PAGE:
It’s never quiet. Imagine a house full of people. It’s like that. You’re able to concentrate on stuff but sometimes have to shout “be quiet!!!” and they either will or won’t be. Sometimes I’ll burst out laughing for no apparent reason to any onlooker…but it’s because of what one of them has said.

Because it’s not me when I split off, I have no memory…unless I’m on one of the occasions where I watch it happening – like I sit on the sofa and watch the person hosting the house party. Apparently Jenny was once skipping up the road, and kicking up the leaves and suddenly gasped and said “oh nooooo I must not do that you know. Baby hedgehogs!” leaving my friend highly amused.

It’s very clear when I split off, apparently. I appear different both physically and emotionally. My friend once said to me “you don’t look like an adult pretending to be a six year old. You become a six year old.”

So no, it’s not madness. It was a protection mechanism that kept me alive. Without DID I wouldn’t have survived, it’s that simple, and it continues to protect me. If a situation is too stressful, then I will split off. If I am in danger, then one may take over and get me out of the situation. If I can’t cope with something to do with my past, then one might take over, or they’ll all soothe me. Other times they’ll just come out to play. Sometimes they may not know my friends, and will need extra reassurance that they are safe.

I have a DID emergency information card that I carry with me, in case anyone finds me on my own somewhere in a dissociated state. It says:

“I have a condition known as Dissociative Identity Disorder. I am not mad and nor am I attenion-seeking or time-wasting. I have a history of severe childhood trauma and DID is a coping mechanism for this. DID is treatable via long-term psychotherapy.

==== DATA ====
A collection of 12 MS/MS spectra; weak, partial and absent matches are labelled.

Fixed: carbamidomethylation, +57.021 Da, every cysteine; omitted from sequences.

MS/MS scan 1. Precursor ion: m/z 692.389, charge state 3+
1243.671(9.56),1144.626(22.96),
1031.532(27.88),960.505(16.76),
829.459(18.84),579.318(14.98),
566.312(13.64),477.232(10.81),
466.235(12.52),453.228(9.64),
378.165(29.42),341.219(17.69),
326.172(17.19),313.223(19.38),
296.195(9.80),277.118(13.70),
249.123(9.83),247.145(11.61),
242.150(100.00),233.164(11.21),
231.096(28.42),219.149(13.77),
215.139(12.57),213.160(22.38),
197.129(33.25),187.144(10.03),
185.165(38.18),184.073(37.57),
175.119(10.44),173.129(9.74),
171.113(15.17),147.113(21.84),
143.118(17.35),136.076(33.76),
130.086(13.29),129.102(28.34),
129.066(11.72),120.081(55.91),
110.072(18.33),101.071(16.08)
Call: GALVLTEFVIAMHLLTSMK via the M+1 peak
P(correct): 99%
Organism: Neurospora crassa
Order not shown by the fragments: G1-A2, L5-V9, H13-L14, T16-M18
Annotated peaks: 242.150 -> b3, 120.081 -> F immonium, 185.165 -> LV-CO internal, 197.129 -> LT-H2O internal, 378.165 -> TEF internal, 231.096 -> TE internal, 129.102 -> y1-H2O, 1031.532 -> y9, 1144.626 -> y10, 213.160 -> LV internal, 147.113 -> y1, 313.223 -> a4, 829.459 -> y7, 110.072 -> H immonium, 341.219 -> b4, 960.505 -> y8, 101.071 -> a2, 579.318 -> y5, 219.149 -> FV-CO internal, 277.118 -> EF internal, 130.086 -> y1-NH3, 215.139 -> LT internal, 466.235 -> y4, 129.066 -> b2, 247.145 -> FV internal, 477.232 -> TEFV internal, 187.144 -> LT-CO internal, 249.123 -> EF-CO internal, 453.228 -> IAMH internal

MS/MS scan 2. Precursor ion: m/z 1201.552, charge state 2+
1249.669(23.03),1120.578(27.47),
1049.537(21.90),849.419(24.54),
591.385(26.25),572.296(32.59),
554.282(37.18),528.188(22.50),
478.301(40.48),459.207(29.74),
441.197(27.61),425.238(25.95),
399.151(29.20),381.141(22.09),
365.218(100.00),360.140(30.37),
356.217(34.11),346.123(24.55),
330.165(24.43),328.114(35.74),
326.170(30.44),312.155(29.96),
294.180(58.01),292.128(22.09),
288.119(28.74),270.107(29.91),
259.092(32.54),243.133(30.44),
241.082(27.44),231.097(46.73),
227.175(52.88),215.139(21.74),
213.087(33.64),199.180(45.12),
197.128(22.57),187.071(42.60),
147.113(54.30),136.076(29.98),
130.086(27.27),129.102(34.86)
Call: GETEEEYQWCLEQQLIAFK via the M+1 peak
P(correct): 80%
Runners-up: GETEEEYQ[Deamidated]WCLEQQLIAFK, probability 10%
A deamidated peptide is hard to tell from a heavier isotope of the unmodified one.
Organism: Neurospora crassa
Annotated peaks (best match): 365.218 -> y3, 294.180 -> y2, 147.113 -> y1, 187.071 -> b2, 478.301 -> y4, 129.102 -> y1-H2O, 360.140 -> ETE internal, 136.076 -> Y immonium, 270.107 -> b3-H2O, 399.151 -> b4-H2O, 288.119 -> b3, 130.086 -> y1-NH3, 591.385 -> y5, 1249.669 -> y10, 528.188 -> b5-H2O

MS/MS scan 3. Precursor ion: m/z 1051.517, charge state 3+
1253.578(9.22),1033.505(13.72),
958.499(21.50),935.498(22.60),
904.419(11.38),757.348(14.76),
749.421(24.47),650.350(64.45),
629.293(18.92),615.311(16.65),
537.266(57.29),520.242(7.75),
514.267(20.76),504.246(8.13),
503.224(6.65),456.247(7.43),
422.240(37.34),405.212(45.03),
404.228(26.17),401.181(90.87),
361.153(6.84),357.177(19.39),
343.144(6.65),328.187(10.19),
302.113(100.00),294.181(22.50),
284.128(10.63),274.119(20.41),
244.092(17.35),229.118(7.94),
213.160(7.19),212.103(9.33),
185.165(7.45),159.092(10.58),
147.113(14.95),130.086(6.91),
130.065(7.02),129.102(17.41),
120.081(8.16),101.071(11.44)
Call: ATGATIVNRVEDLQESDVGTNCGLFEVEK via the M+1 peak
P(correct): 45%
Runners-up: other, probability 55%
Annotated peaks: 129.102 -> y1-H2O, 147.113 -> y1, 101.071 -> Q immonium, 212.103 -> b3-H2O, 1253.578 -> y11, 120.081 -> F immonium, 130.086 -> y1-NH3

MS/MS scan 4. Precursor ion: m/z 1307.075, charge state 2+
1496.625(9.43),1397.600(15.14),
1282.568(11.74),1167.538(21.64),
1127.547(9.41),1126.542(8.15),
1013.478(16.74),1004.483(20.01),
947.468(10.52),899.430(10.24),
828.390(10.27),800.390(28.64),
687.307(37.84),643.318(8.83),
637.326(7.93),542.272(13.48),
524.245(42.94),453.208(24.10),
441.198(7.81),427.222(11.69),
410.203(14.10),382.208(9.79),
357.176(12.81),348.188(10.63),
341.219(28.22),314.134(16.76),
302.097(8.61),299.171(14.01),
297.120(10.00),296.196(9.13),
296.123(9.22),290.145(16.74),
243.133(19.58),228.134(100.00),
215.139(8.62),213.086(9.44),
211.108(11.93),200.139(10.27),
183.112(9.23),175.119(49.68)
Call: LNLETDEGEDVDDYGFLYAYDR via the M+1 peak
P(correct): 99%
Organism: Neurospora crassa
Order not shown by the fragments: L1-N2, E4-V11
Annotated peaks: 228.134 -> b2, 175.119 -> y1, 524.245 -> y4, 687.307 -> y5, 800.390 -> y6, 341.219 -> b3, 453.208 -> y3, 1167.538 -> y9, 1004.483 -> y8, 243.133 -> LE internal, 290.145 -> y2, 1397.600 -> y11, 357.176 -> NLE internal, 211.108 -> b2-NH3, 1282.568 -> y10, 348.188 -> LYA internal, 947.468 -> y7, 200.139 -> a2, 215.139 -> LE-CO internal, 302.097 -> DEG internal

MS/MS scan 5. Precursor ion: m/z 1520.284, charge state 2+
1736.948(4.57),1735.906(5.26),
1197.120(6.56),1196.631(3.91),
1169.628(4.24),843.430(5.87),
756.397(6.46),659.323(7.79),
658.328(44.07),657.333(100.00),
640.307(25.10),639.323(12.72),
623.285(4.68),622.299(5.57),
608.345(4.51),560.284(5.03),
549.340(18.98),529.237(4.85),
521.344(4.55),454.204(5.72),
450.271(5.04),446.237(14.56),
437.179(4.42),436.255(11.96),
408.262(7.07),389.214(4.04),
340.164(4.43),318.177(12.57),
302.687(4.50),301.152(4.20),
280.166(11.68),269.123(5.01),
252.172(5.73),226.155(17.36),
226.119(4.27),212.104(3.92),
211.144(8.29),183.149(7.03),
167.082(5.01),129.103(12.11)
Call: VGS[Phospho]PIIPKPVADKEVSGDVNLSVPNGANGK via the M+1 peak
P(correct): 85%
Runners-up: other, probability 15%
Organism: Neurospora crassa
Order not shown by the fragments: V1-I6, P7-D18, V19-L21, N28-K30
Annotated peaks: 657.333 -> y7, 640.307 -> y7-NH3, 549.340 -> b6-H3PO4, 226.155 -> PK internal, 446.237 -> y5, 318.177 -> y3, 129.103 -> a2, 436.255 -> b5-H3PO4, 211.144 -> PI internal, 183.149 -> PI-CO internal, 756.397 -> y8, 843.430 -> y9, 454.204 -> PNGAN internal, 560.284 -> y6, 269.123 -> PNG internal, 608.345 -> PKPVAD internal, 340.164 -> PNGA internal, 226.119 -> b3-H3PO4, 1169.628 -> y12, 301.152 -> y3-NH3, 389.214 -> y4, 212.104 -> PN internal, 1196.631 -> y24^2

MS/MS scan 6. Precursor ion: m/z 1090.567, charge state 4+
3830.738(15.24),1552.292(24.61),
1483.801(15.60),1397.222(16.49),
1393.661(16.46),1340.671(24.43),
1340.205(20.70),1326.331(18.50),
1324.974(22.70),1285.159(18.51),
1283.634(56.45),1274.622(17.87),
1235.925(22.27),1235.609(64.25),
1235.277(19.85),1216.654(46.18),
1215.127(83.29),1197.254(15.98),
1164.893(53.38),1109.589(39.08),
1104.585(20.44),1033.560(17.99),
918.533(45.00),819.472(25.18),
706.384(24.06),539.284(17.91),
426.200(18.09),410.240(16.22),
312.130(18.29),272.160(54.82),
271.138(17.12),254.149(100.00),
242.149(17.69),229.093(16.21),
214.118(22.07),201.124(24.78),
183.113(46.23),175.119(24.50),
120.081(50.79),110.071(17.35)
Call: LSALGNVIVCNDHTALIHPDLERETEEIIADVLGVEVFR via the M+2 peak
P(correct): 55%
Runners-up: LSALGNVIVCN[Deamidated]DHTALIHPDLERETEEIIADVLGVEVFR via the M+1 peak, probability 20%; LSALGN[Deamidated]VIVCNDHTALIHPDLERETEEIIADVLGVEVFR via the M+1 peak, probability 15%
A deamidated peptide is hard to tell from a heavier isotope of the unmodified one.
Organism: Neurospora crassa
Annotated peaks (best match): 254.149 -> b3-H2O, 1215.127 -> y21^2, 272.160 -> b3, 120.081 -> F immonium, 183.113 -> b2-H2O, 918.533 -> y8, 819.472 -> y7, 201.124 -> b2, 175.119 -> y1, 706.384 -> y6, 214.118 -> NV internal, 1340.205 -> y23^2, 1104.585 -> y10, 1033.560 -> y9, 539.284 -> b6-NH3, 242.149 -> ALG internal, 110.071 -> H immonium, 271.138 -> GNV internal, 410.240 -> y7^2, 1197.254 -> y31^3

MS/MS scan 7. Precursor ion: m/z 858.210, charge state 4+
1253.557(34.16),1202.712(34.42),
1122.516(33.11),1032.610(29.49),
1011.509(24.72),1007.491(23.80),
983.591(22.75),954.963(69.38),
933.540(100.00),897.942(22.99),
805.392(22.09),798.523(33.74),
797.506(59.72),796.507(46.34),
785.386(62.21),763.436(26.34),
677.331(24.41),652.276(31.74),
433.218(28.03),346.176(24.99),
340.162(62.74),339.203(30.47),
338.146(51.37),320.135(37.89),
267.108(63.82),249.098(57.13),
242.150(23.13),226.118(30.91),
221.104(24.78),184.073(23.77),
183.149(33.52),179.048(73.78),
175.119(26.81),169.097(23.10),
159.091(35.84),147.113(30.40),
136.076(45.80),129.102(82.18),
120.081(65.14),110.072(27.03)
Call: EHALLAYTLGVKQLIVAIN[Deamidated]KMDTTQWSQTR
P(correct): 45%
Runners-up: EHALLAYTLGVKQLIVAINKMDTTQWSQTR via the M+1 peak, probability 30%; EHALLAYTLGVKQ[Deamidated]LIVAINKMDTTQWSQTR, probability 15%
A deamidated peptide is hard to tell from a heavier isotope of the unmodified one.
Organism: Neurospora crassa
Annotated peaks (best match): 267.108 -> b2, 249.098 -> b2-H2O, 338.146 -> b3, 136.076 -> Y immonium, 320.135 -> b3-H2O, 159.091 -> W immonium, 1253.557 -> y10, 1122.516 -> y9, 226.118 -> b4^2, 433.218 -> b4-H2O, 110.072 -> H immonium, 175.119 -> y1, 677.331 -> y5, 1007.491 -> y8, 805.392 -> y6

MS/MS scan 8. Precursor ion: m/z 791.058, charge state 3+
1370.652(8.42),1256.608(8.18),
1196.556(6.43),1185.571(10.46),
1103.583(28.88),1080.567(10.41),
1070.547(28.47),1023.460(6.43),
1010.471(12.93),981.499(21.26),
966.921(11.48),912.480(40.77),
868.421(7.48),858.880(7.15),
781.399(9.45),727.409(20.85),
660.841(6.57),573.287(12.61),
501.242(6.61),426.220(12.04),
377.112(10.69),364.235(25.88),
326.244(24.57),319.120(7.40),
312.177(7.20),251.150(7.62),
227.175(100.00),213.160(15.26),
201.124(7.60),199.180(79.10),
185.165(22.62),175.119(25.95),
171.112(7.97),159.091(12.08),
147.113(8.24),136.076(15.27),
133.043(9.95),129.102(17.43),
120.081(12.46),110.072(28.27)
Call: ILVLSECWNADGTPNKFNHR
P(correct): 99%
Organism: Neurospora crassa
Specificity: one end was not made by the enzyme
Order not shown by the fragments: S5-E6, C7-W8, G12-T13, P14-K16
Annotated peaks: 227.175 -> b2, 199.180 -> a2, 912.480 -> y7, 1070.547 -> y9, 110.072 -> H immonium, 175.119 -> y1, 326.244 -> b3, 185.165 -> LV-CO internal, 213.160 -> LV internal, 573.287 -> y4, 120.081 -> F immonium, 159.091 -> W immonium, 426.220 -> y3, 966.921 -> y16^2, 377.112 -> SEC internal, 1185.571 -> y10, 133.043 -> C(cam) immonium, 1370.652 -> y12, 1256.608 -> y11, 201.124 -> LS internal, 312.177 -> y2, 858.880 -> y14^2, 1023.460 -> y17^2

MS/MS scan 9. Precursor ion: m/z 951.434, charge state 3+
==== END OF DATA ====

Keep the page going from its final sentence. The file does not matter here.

I have different ‘parts’, ‘alters’ or ‘personalities.’ These may present as being of a different gender, age and developmental stage. We may be very frightened and traumatised and have difficulty distinguishing between the past and the present, so we may find it really hard to calm down. Please be careful about touching us and be gentle and patient. Alter personalities may not be aware of what we have done or where we are. We may be very disorientated and amesic for what has just happened. Please try to understand our behaviours in the light of our past experiences.”

It certainly makes life interesting. And loud. But also comforting; I’m never alone and sometimes they remember stuff that I may have lost track of, but need to know.

I am not crazy. I am not making it up. I am not acting. DID saved my life, and anyone who undermines it…therefore undermines my right to live.



5 thoughts on “Living with multi-personality disorder…

  1. Two of the mental health counselors in the practice where I am now working (as a bookkeeper) specialize in clients with DID. Just how common DID is and other spectrum Dissociative Disorders are is really just beginning to be understood. Thank you for talking about it.

  2. Thank you Lucina…. all are grateful for hug!! Hug back to you!Night owl…glad I can help in some way…yes it saddens me how little DID is understood, and how much I normally feel I have to hide it. But I don’t want to hide them…they kept me safe, and I shouldn’t be ashamed of that… x